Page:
Featured Research

from universities, journals, and other organizations

Children dependent on life support vulnerable to loss of electrical power

Date:
October 17, 2011
Source:
American Academy of Pediatrics
Summary:
Children dependent on electrically powered medical devices for life support and maintenance are vulnerable to an unexpected loss of power -- and their parents are ill-prepared to deal with it, according to new research.

Children dependent on electrically powered medical devices for life support and maintenance are vulnerable to an unexpected loss of power -- and their parents are ill-prepared to deal with it, according to an abstract presented on Oct. 16, at the American Academy of Pediatrics (AAP) National Conference and Exhibition in Boston.

Children with special health care needs are medically complex and often dependent on feeding pumps, oxygen concentrators, nebulizers (providing medication to the lungs), chest vests (for children with cystic fibrosis), suction machines and other medical devices requiring electrical power. A natural disaster or a power grid disruption could halt electrical service not only in a child's home, but also at nearby hospitals and medical centers, placing these children at risk of death. (Hospitals own back-up generators, but it may be very difficult for them to reach hospitals in time due to possible traffic gridlock or hospital lockdown.)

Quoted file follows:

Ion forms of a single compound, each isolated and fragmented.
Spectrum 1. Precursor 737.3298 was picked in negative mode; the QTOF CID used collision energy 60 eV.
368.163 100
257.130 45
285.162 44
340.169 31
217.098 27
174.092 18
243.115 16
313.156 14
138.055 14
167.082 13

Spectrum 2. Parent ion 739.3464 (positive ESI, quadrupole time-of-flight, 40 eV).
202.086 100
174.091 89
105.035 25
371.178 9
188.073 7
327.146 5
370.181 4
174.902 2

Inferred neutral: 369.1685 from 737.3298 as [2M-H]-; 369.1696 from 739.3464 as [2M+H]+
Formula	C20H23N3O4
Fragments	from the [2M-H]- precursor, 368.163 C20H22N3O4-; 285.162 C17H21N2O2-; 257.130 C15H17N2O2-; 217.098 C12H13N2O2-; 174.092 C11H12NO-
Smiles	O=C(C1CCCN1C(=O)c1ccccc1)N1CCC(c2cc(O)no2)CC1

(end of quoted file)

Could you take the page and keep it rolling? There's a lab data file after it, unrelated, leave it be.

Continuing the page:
In the study, "Technoelectric Dependent Children," researchers surveyed 50 families caring for children and young adults, ages 5 months to 25 years, who are dependent on electronic medical devices.

In the study, 94 percent of families felt that their children need an electrical medical device to maintain their lives. Researchers found many of devices did not have back-up batteries, and 86 percent felt their most important device would not run more than 1 day without electricity. Half did not have any back-up plan. Three- fourths did not have a generator. Though almost 90 percent possessed automobiles, half were not aware that a car can generate electricity.